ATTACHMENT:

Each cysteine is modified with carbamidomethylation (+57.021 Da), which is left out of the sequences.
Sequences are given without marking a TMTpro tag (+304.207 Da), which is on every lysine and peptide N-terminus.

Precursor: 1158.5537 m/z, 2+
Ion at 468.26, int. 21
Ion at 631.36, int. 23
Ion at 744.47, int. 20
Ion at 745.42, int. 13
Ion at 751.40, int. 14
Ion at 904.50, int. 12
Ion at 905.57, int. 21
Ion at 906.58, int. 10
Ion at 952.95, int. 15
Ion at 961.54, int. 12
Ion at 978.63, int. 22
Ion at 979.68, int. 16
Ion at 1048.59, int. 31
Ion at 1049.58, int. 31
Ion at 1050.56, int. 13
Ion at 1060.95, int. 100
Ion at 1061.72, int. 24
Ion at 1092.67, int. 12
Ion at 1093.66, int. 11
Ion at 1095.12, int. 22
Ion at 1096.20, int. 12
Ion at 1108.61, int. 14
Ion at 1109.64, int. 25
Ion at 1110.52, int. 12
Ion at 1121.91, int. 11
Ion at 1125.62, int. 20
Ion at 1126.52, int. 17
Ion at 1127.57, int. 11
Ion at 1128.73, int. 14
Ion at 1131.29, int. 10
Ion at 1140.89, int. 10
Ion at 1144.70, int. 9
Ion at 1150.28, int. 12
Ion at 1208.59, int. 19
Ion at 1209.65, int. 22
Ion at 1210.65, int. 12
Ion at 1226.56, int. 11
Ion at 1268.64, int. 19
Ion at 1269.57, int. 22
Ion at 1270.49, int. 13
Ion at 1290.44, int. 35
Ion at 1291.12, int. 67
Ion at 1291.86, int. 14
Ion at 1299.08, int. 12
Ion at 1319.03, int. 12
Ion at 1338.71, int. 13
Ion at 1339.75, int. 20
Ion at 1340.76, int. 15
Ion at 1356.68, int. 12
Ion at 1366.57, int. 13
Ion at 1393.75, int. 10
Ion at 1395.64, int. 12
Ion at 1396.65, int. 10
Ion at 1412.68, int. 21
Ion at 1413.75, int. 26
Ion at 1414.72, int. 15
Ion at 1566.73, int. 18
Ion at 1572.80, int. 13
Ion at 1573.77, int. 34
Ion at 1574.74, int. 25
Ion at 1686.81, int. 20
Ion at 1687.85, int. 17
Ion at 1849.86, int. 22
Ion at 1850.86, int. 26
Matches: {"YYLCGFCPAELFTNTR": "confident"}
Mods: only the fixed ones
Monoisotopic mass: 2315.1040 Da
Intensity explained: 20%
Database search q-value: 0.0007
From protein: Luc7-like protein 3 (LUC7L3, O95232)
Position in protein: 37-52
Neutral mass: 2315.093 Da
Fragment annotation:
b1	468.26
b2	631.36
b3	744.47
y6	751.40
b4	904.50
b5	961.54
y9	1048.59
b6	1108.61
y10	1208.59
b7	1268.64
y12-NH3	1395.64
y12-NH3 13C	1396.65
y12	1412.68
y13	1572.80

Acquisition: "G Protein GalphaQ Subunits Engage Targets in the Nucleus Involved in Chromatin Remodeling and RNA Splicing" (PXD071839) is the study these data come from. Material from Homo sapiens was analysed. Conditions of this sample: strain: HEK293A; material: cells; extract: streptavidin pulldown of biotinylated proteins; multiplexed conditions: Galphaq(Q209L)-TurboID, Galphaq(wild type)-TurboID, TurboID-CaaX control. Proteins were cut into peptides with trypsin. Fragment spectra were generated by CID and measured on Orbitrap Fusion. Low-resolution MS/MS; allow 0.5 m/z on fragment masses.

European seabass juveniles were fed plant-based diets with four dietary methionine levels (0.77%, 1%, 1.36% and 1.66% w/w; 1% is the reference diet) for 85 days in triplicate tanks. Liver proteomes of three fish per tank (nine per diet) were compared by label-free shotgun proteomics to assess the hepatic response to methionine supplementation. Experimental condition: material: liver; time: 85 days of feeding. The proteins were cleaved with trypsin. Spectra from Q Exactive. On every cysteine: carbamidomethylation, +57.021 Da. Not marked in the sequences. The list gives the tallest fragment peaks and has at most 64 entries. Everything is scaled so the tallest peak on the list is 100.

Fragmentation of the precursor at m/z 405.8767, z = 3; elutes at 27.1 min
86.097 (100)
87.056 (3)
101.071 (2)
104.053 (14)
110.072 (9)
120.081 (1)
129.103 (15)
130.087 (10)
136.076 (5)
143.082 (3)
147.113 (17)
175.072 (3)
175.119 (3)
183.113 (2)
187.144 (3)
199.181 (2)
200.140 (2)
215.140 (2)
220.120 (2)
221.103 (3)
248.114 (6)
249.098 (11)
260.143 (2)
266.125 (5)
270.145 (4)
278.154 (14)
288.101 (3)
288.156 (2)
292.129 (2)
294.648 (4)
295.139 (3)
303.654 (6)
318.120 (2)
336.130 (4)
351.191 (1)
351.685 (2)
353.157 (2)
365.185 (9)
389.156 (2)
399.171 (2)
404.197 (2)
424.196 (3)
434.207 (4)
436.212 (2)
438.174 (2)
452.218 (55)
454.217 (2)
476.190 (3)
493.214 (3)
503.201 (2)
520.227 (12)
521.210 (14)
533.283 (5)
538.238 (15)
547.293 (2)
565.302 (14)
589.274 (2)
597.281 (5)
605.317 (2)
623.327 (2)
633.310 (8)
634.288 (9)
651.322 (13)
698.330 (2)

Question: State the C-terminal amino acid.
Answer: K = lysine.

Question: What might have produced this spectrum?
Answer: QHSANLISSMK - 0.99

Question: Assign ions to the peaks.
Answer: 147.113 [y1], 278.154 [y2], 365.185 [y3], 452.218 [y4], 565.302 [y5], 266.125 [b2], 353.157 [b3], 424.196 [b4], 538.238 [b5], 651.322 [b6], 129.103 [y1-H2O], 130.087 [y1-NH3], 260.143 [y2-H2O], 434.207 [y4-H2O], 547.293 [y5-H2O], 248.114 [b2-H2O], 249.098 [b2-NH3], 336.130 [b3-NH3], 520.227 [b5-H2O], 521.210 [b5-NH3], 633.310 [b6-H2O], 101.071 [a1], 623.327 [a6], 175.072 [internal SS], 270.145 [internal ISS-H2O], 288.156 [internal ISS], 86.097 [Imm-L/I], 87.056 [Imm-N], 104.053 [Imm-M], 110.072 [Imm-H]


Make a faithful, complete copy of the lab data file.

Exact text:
Each cysteine is modified with carbamidomethylation (+57.021 Da), which is left out of the sequences.
Sequences are given without marking a TMTpro tag (+304.207 Da), which is on every lysine and peptide N-terminus.

Precursor: 1158.5537 m/z, 2+
Ion at 468.26, int. 21
Ion at 631.36, int. 23
Ion at 744.47, int. 20
Ion at 745.42, int. 13
Ion at 751.40, int. 14
Ion at 904.50, int. 12
Ion at 905.57, int. 21
Ion at 906.58, int. 10
Ion at 952.95, int. 15
Ion at 961.54, int. 12
Ion at 978.63, int. 22
Ion at 979.68, int. 16
Ion at 1048.59, int. 31
Ion at 1049.58, int. 31
Ion at 1050.56, int. 13
Ion at 1060.95, int. 100
Ion at 1061.72, int. 24
Ion at 1092.67, int. 12
Ion at 1093.66, int. 11
Ion at 1095.12, int. 22
Ion at 1096.20, int. 12
Ion at 1108.61, int. 14
Ion at 1109.64, int. 25
Ion at 1110.52, int. 12
Ion at 1121.91, int. 11
Ion at 1125.62, int. 20
Ion at 1126.52, int. 17
Ion at 1127.57, int. 11
Ion at 1128.73, int. 14
Ion at 1131.29, int. 10
Ion at 1140.89, int. 10
Ion at 1144.70, int. 9
Ion at 1150.28, int. 12
Ion at 1208.59, int. 19
Ion at 1209.65, int. 22
Ion at 1210.65, int. 12
Ion at 1226.56, int. 11
Ion at 1268.64, int. 19
Ion at 1269.57, int. 22
Ion at 1270.49, int. 13
Ion at 1290.44, int. 35
Ion at 1291.12, int. 67
Ion at 1291.86, int. 14
Ion at 1299.08, int. 12
Ion at 1319.03, int. 12
Ion at 1338.71, int. 13
Ion at 1339.75, int. 20
Ion at 1340.76, int. 15
Ion at 1356.68, int. 12
Ion at 1366.57, int. 13
Ion at 1393.75, int. 10
Ion at 1395.64, int. 12
Ion at 1396.65, int. 10
Ion at 1412.68, int. 21
Ion at 1413.75, int. 26
Ion at 1414.72, int. 15
Ion at 1566.73, int. 18
Ion at 1572.80, int. 13
Ion at 1573.77, int. 34
Ion at 1574.74, int. 25
Ion at 1686.81, int. 20
Ion at 1687.85, int. 17
Ion at 1849.86, int. 22
Ion at 1850.86, int. 26
Matches: {"YYLCGFCPAELFTNTR": "confident"}
Mods: only the fixed ones
Monoisotopic mass: 2315.1040 Da
Intensity explained: 20%
Database search q-value: 0.0007
From protein: Luc7-like protein 3 (LUC7L3, O95232)
Position in protein: 37-52
Neutral mass: 2315.093 Da
Fragment annotation:
b1	468.26
b2	631.36
b3	744.47
y6	751.40
b4	904.50
b5	961.54
y9	1048.59
b6	1108.61
y10	1208.59
b7	1268.64
y12-NH3	1395.64
y12-NH3 13C	1396.65
y12	1412.68
y13	1572.80

Acquisition: "G Protein GalphaQ Subunits Engage Targets in the Nucleus Involved in Chromatin Remodeling and RNA Splicing" (PXD071839) is the study these data come from. Material from Homo sapiens was analysed. Conditions of this sample: strain: HEK293A; material: cells; extract: streptavidin pulldown of biotinylated proteins; multiplexed conditions: Galphaq(Q209L)-TurboID, Galphaq(wild type)-TurboID, TurboID-CaaX control. Proteins were cut into peptides with trypsin. Fragment spectra were generated by CID and measured on Orbitrap Fusion. Low-resolution MS/MS; allow 0.5 m/z on fragment masses.

European seabass juveniles were fed plant-based diets with four dietary methionine levels (0.77%, 1%, 1.36% and 1.66% w/w; 1% is the reference diet) for 85 days in triplicate tanks. Liver proteomes of three fish per tank (nine per diet) were compared by label-free shotgun proteomics to assess the hepatic response to methionine supplementation. Experimental condition: material: liver; time: 85 days of feeding. The proteins were cleaved with trypsin. Spectra from Q Exactive. On every cysteine: carbamidomethylation, +57.021 Da. Not marked in the sequences. The list gives the tallest fragment peaks and has at most 64 entries. Everything is scaled so the tallest peak on the list is 100.

Fragmentation of the precursor at m/z 405.8767, z = 3; elutes at 27.1 min
86.097 (100)
87.056 (3)
101.071 (2)
104.053 (14)
110.072 (9)
120.081 (1)
129.103 (15)
130.087 (10)
136.076 (5)
143.082 (3)
147.113 (17)
175.072 (3)
175.119 (3)
183.113 (2)
187.144 (3)
199.181 (2)
200.140 (2)
215.140 (2)
220.120 (2)
221.103 (3)
248.114 (6)
249.098 (11)
260.143 (2)
266.125 (5)
270.145 (4)
278.154 (14)
288.101 (3)
288.156 (2)
292.129 (2)
294.648 (4)
295.139 (3)
303.654 (6)
318.120 (2)
336.130 (4)
351.191 (1)
351.685 (2)
353.157 (2)
365.185 (9)
389.156 (2)
399.171 (2)
404.197 (2)
424.196 (3)
434.207 (4)
436.212 (2)
438.174 (2)
452.218 (55)
454.217 (2)
476.190 (3)
493.214 (3)
503.201 (2)
520.227 (12)
521.210 (14)
533.283 (5)
538.238 (15)
547.293 (2)
565.302 (14)
589.274 (2)
597.281 (5)
605.317 (2)
623.327 (2)
633.310 (8)
634.288 (9)
651.322 (13)
698.330 (2)

Question: State the C-terminal amino acid.
Answer: K = lysine.

Question: What might have produced this spectrum?
Answer: QHSANLISSMK - 0.99

Question: Assign ions to the peaks.
Answer: 147.113 [y1], 278.154 [y2], 365.185 [y3], 452.218 [y4], 565.302 [y5], 266.125 [b2], 353.157 [b3], 424.196 [b4], 538.238 [b5], 651.322 [b6], 129.103 [y1-H2O], 130.087 [y1-NH3], 260.143 [y2-H2O], 434.207 [y4-H2O], 547.293 [y5-H2O], 248.114 [b2-H2O], 249.098 [b2-NH3], 336.130 [b3-NH3], 520.227 [b5-H2O], 521.210 [b5-NH3], 633.310 [b6-H2O], 101.071 [a1], 623.327 [a6], 175.072 [internal SS], 270.145 [internal ISS-H2O], 288.156 [internal ISS], 86.097 [Imm-L/I], 87.056 [Imm-N], 104.053 [Imm-M], 110.072 [Imm-H]